Article by Emanuel Giordano

After requesting the investiture from Peking (Beijing) in 1621, 1625, 1626 and 1627, Sho Ho finally received the investiture in 1633. This was the last mission sent by the Ming dynasty. In fact, Beijing, the capital of the Ming dynasty, fell to the invading Manchu army in 1644, marking the beginning of the Chinese Qing dynasty. However, Ming loyalists continued to hold out in southern China and Taiwan for several decades.
Kin Ogen led a mission to Nanking in 1644, to communicate the death of King Sho Ho to the Ming Emperor, requesting the investiture for King Sho Ken. Facing the newly appointed Emperor Hongguang, Kin Ogen informed the Ryukyu Kingdom of the succession to the Ming throne, who sent a second mission, led by Mo Daiyo, to congratulate Hongguang on his appointment. Hongguang died the following year, and the Prince of Tang then rose to power, claiming himself as the Longwu Emperor. The Ryukyu kingdom then sent a new mission, led by Mo Taikyu, who met the new Emperor in Fuzhou, always with the aim of congratulating the new ruler. However, while Mo and his entourage were in Fuzhou, the Fujian city fell into the hands of the Qing forces, led by the Manchu Prince Bolo. The Ryukyu Kingdom then sent two diplomatic missions to Beijing, in order to formally request the investiture of Emperor Shunzhi (third of the Qing dynasty, and first to reign from Beijing over united China). However, the Emperor, along with the Council of Rites, refused to grant the investiture until the Ryukyu Kingdom returned the royal seal, which had been granted to the kingdom by the Ming dynasty. By returning the seal, the kingdom would thus prove that it was no longer loyal to the Ming, and that it would no longer have to deal with the loyalists and pretenders to the throne of that dynasty.

Model of an Okinawan tribute ship (shinkosen) at the Okinawa Prefectural Museum
For a time, King Sho Ken maintained loyalty and relations with the Ming, in part due to economic issues, such as the expressed willingness of the Ming to resume the raw silk trade. Chinese envoy and interpreter Xie Bizhen traveled alongside the Okinawan envoys to China numerous times, trying to persuade the kingdom to sever ties with the Ming loyalists, and to enter into relations with the Qing dynasty. Sho Ken was replaced by his younger brother Sho Shitsu, after his death in 1647, who was finally persuaded to send a delegation to Beijing. In 1651 a mission was then sent led by envoys Ma Zongyi and Cai Zuolong, who were sent to congratulate the Emperor Shunzhi on his rise to power, to deliver the seal and the Imperial Rescript received by the Ming, and to request a new seal and a new Rescript by the Qing. Prince Sho Tei, heir to the throne of the Ryukyu, also participated in the mission. The new seal and the new Rescript were finally sent to the kingdom on 15 june 1654, via the return journey of the first tributary mission, sent from the Ryukyu kingdom to the Emperor of the Qing dynasty in 1653, but did not reach Okinawa.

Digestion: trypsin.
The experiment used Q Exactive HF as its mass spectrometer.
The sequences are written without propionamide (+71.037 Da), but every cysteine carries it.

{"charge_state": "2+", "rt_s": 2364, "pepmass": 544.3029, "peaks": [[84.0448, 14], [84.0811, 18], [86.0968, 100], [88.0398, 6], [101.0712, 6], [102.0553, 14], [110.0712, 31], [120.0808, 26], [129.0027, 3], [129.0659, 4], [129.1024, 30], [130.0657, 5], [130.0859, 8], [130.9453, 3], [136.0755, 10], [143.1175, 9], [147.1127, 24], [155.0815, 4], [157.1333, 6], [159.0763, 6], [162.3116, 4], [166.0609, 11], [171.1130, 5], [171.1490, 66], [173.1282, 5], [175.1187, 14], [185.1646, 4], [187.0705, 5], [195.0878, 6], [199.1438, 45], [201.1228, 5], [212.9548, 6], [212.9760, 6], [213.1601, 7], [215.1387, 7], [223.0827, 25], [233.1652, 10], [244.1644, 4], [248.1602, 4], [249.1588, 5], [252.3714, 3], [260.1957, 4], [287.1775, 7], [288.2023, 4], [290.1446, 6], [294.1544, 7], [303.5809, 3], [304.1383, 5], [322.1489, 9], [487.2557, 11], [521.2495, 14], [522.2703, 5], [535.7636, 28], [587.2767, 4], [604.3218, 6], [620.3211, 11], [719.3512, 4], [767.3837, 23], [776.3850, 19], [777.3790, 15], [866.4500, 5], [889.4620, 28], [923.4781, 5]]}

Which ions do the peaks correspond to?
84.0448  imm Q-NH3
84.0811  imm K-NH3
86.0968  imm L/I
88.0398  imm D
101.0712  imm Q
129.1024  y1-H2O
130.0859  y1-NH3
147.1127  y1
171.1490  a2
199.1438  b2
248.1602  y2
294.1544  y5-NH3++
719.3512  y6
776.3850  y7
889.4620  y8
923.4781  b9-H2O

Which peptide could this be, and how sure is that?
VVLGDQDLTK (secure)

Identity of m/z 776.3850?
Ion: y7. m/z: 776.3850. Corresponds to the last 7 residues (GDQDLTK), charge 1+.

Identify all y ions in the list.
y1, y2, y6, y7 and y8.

According to some sources, however, Sho Shitsu did not request the investiture from the Qing Emperor, nor that a Qing embassy come to his kingdom. However, the aforementioned mission would seem to have been sent by the Qing, with the task of going to the kingdom of the Ryukyu, in order to clarify the position of the kingdom towards the Qing authority. The embassy, led by Zhang Xueli and Wang Gai, traveled from Fuzhou together with Xie Bizhen, Ma Zongyi and Cai Zuolong, but was unable to reach the Ryukyu, as it was blocked by the naval forces of Zheng Chenggong, who was at head of the Ming loyalist forces in Taiwan.
Emperor Shunzhi died in 1661, and he was succeeded by Emperor Kangxi, who again ordered Zhang and Wang to go to Okinawa to perform the official investiture of Sho Shitsu, and to deliver him a new Imperial Rescript from the Qing. The two envoys arrived in Naha in 1663 together with Cai Zuolong and Xie Bizhen (Ma Zongyi had died in 1659), surprising the officials of the kingdom, who had not requested any investiture, and who had not been informed of the arrival of the Chinese envoys. Furthermore, Shuri Castle had been destroyed by fire in 1660, and thus the kingdom was particularly unprepared to formally receive this Chinese delegation. However, the investiture nevertheless took place, and thus the tradition of investiture missions of the Ryukyu kings by the court of the Chinese Empire was re-established. According to studies conducted by the Director of the Okinawa Prefecture museum, Dana Masayuki, it was on this particular occasion that the Ryukyu court adopted the music used by the Qing dynasty. From that moment, and until the nineteenth century, the Qing always sent envoys of higher rank than the delegates sent by the previous dynasty. This gesture could be interpreted, and some scholars agree on this, as a greater consideration of the Kingdom of the Ryukyu by the Qing, than did the Ming dynasty.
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